third, of those who know the names of the various kinds of dependent clauses, but cannot tell to what kind the dependent clause which is given belongs, and the fourth, of those who have grasped the main principles of analysis and who, accordingly, find no trouble whatever in dealing with the straightforward sentence which they are asked to analyse. The first and second classes ought not to appear at all, and the third only in limited measure. But so long as devices, not in themselves absolutely worthless, but worthless in relation to what is proposed, take the place of sound teaching, the shortcomings which have just been mentioned will exist. There is no royal road to correct analysis which can be trodden in a few minutes, and the resolution of sentences into tree-like diagrams, without comment, which show little or nothing more than such interdependence of words as parsing is meant to show, had better be abandoned for the learning of the proper nomenclature and the application thereof. Another device, convenient when difficulties have to be shirked, but of no examinational value whatever, is to join together in a mass under one head, words, phrases and clauses which ought to be kept separate. The equivalent in parsing of such a proceeding is to say that lions is in the objective case governed by trembling-for-fear-of-the. Attention is directed to a scheme for analysis which will be found in a note in the new regulations. To many schools the note will appear superfluous; in the case of others it cannot be dispensed with. Before the present feature of this somewhat lengthy report is dismissed, the examiner would once more remind those whose other work is frequently excellent, to the fact that the verb to be is never a transitive verb. In conclusion, the examiner must speak in terms of praise regarding the analysis of the Montreal High School, the High School for Girls at St. John, New Brunswick, Danville Model School, Granby Academy, Huntingdon Academy, Inverness Academy, and Waterloo Academy.
The papers of those who sat for the Preliminary examination only deserve notice, more particularly in the case of the Girls' High School of Montreal. The examiner must heartily congratulate that school on the result of the examination, for, on glancing over his list, he finds that between No. 297 and No. 333-a batch of nearly forty papers-only three candidates show any signs of weakness in the portion of the paper which has formed the main burden of this report. It happens, too, that the Girls' High School is followed by a strong private school in this city, so that this fine record extends to No. 341. The remainder of the Montreal work is, with certain exceptions, weak by comparison.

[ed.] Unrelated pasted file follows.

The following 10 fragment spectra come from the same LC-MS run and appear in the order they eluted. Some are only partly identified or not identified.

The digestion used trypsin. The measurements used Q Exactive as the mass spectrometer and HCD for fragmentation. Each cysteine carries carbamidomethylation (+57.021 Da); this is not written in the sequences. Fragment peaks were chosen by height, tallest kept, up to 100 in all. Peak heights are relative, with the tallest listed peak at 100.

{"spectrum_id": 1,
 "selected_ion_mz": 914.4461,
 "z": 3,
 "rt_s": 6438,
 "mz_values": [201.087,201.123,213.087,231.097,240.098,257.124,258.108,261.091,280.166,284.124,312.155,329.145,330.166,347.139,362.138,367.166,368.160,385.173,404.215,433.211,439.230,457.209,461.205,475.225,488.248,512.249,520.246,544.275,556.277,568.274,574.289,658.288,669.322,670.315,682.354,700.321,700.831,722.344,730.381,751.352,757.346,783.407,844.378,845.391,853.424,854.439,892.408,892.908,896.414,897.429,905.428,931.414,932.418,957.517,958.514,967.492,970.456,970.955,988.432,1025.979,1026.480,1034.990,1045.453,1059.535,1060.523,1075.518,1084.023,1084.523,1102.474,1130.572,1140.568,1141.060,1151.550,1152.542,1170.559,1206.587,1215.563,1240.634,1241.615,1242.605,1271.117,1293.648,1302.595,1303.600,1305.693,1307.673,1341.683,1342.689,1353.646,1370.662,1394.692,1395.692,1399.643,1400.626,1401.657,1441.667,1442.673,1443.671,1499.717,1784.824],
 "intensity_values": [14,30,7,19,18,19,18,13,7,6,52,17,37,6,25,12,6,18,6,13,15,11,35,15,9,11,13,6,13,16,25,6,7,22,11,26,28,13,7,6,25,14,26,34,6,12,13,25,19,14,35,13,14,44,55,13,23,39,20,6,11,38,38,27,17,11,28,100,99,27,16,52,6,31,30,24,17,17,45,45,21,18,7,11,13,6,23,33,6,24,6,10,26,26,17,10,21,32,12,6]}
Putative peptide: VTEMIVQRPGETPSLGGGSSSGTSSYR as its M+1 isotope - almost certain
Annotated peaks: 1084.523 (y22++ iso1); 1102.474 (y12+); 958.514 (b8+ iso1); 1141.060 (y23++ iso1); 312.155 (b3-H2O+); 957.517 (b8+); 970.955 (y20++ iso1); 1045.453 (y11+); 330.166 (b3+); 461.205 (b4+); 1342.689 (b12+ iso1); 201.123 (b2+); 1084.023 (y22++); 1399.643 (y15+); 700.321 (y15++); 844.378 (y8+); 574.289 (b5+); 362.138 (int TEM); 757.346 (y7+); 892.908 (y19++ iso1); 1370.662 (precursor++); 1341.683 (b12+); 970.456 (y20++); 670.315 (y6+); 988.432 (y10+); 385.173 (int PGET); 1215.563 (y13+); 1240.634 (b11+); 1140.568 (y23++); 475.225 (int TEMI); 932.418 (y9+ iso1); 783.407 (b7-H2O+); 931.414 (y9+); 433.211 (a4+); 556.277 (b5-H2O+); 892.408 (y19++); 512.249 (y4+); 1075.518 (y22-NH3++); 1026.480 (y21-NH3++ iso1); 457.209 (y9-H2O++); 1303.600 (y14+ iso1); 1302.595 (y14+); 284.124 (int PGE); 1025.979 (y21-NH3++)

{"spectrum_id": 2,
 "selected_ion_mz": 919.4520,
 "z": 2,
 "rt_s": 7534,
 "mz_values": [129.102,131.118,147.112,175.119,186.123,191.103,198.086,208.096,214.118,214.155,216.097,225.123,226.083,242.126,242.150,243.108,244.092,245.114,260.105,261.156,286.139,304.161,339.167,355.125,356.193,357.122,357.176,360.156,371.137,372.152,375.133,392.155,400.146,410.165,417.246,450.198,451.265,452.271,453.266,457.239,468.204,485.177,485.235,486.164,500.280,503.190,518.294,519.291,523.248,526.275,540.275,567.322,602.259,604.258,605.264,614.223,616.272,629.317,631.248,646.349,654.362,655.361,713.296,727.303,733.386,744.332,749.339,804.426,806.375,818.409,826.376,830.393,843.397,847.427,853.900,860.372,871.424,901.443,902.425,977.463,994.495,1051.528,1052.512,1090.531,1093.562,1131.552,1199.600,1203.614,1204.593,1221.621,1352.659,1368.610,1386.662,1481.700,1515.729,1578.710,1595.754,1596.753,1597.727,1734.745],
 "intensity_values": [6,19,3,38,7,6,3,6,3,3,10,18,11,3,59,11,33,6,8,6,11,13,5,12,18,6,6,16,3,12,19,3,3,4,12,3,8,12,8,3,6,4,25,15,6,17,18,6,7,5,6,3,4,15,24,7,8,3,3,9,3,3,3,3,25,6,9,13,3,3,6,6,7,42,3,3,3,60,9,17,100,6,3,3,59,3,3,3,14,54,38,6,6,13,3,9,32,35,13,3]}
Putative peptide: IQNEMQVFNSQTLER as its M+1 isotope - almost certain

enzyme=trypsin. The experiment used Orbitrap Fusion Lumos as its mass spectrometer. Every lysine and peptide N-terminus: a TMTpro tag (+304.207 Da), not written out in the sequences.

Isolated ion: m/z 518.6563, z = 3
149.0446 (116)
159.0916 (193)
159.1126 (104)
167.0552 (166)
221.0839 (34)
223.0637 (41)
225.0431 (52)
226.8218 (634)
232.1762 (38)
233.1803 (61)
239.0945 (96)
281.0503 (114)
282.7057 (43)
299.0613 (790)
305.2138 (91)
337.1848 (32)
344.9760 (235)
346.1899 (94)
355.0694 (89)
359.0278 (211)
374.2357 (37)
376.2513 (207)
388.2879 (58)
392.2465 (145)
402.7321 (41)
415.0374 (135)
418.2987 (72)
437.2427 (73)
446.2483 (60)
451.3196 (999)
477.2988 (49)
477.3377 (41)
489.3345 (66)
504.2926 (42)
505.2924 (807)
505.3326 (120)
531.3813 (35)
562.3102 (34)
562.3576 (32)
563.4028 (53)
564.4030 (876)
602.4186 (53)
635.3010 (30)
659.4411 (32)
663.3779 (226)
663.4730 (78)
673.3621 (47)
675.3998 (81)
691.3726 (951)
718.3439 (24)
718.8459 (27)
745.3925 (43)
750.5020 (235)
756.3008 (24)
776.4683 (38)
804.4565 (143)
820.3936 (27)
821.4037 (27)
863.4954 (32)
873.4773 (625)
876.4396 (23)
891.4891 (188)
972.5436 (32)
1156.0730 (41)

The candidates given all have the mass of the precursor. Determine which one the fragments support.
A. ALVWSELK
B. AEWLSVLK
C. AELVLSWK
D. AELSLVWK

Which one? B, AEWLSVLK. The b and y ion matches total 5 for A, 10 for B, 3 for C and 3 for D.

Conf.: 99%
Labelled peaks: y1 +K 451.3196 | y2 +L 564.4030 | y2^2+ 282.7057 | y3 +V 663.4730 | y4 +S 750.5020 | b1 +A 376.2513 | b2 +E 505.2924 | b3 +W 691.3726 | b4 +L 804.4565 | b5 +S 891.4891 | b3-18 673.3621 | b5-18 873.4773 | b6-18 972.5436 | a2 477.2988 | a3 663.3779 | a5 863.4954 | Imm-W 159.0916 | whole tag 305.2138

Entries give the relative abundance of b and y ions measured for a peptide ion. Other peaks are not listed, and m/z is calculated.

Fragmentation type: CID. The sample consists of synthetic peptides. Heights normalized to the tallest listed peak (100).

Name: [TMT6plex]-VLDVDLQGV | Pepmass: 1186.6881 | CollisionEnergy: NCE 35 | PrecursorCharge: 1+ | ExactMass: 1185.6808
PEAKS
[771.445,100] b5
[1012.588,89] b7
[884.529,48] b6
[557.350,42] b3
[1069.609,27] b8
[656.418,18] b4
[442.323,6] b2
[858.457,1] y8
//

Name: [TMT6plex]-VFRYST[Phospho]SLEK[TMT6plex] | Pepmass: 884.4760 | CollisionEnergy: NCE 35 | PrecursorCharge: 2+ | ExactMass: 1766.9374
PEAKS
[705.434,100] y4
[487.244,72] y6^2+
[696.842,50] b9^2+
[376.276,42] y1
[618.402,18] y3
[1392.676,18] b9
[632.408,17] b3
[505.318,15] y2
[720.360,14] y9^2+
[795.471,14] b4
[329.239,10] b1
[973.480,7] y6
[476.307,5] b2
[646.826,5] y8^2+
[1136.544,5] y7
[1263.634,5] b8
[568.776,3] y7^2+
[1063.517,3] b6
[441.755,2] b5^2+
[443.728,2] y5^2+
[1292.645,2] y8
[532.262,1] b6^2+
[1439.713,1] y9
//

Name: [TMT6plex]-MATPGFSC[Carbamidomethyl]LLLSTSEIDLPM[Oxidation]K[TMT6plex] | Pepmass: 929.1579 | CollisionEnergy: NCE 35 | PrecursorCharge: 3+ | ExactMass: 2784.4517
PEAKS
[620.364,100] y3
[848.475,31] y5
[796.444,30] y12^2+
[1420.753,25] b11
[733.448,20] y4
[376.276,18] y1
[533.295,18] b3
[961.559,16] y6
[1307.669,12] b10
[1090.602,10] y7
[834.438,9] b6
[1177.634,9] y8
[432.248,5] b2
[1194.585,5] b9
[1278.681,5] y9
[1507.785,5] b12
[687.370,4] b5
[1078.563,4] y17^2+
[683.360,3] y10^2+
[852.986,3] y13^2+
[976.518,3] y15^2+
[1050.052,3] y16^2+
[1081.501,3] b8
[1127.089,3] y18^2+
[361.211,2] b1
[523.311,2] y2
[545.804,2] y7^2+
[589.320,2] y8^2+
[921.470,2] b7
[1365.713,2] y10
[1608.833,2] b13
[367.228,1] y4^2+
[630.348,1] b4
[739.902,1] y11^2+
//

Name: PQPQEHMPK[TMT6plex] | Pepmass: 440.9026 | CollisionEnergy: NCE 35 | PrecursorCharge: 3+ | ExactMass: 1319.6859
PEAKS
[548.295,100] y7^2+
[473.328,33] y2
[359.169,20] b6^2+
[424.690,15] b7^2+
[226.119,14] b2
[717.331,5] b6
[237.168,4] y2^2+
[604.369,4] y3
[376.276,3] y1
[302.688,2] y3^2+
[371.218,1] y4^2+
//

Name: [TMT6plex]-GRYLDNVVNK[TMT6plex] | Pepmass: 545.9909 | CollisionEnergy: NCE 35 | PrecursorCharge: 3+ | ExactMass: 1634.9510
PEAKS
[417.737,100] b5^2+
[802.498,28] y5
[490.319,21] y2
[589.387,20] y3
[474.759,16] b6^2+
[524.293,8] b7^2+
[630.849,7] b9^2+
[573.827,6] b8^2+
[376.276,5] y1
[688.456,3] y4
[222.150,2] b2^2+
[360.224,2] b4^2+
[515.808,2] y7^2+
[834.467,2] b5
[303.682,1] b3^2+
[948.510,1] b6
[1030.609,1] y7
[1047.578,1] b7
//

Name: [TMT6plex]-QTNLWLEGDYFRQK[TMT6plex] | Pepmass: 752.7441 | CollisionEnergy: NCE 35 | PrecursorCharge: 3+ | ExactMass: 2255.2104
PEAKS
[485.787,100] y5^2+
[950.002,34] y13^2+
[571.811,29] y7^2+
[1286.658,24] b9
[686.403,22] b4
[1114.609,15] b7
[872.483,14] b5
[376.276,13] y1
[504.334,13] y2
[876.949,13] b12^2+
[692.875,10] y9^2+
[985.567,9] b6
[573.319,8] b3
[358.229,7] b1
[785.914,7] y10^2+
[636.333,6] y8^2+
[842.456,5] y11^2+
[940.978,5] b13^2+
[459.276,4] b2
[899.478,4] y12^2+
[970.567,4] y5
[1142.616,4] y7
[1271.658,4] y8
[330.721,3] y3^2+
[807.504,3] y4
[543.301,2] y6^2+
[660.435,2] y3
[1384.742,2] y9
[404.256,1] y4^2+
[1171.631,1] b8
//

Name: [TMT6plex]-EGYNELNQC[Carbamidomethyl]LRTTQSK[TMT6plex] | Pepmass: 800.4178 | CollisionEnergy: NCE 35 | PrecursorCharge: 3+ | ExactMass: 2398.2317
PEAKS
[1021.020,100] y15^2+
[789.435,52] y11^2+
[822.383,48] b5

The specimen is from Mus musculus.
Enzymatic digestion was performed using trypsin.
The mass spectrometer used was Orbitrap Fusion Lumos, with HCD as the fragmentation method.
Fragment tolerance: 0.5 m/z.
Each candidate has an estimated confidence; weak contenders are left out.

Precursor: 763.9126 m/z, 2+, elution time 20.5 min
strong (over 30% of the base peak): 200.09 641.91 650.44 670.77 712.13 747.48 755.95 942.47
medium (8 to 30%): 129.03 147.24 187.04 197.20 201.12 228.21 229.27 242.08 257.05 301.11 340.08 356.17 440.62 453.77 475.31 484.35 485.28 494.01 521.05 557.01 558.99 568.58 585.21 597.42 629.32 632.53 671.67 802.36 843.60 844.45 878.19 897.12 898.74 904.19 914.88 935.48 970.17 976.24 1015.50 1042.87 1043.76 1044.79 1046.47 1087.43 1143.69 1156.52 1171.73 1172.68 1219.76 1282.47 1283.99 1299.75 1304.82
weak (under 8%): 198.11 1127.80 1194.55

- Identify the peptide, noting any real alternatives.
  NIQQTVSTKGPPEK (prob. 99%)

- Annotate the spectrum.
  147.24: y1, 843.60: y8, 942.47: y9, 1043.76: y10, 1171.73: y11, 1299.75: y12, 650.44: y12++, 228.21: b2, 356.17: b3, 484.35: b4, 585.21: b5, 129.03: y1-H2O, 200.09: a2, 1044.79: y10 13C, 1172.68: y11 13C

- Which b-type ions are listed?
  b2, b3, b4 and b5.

Gospels. The history of the New Testament, the geography of Palestine, Biblical chronology and Oriental manners and customs have been much better and more generally taught this year than was apparent in last year's papers. The weakest of these points is geography, illustrating how often the localities of events are ignored in the teaching of history. For instance, only five well-known geographical names were to be marked-the River Jordan, Lake Genesaret, Samaria, Nazareth, Cæsarea-yet more than half of the schools did little or nothing in answering the questions. As a whole, the papers are remarkably good. Out of the 30 schools examined, 23 have obtained two-thirds or over, and of the remaining 7 schools only one has a little less than half-marks. Out of 259 candidates examined, 195 obtained two-thirds or over, and of the remaining 64 candidates, only 5 have less than half-marks. Amongst many good papers that of 307 is exceptionally excellent, gaining 49 out of 50 marks, and being not only accurate but concise and yet comprehensive, neat and clear, consecutive in the answering, consistent with the form and intent of the questions, and all done on 45 lines of foolscap. All this is largely true also of Nos. 116, 151, 336, 28 and 148; also of 7, 325 and 9, in this order of excellence. These 8 candidates got 48 out of 50 marks; 6 others have 47, 13 have 46, and 10 have 45 marks, making 38 candidates out of 259 who have received 90 per cent. or over. The following is a conspectus of the results of the examination:
Montreal Girls' High School.
Cookshire Model School...
Montreal Boys' High School.
Misses Symmers & Smith's School, Montreal 252.... 6....
Stanbridge East Model School.
Trafalgar Institute, Montreal..
2084.. 51. .40.8..
40.... 1....40 ....10 115.. 3....38.3....11 76.... 2 ...38 ....12 38... 1....38
72.... 2....36 ....16 575. .16....35.9....17 141.... 4....35.2....18
Classics. The Classical examiners are glad to be able to announce that, while some schools have maintained a creditable position, the Academies as a whole show advance, both in accuracy and in command of English. There is, however, room for improvement, which it is hoped will gradually manifest itself. There have been failures, and these failures are mainly due to the fact that the candidates, in their reading, have covered but a small part of the work required. Nearly one-third of the papers seem to give evidence that grammatical preparation ended with inflexions of nouns, no attempt being made to inflect the verb, or to state clearly any of the fundamental principles which underlie and control grammatical forms. It is really useless for candidates to attempt the examination without a good knowledge of inflexions of verbs and nouns, and of Latin and Greek accidence, and an acquaintance with the leading principles of construction. In some schools, notably the Girls' High School, St. John, New Brunswick, and Stanstead College School, excellent work was done in Latin grammar, not in many cases questions were left unanswered or technical knowledge of a fragmentary character was displayed. Such explanations as " subjunctive of condition," "genitive after cupidus," "ablative of time," etc., are meaningless and no credit can be given for them by an examiner. Then, case relations have been sometimes expressed variously, mostly incorrectly, and plainly demonstrating that the candidate does not comprehend what he or she writes upon the question. Such distinctions can scarcely be apprehended except by those who are really scholars, and the inaccurate use of such formulæ is rather misleading to those who employ them, and resembles an attempt to erect a pretentious superstructure upon an insecure foundation. Inasmuch as the curriculum of our Superior Schools attempts to combine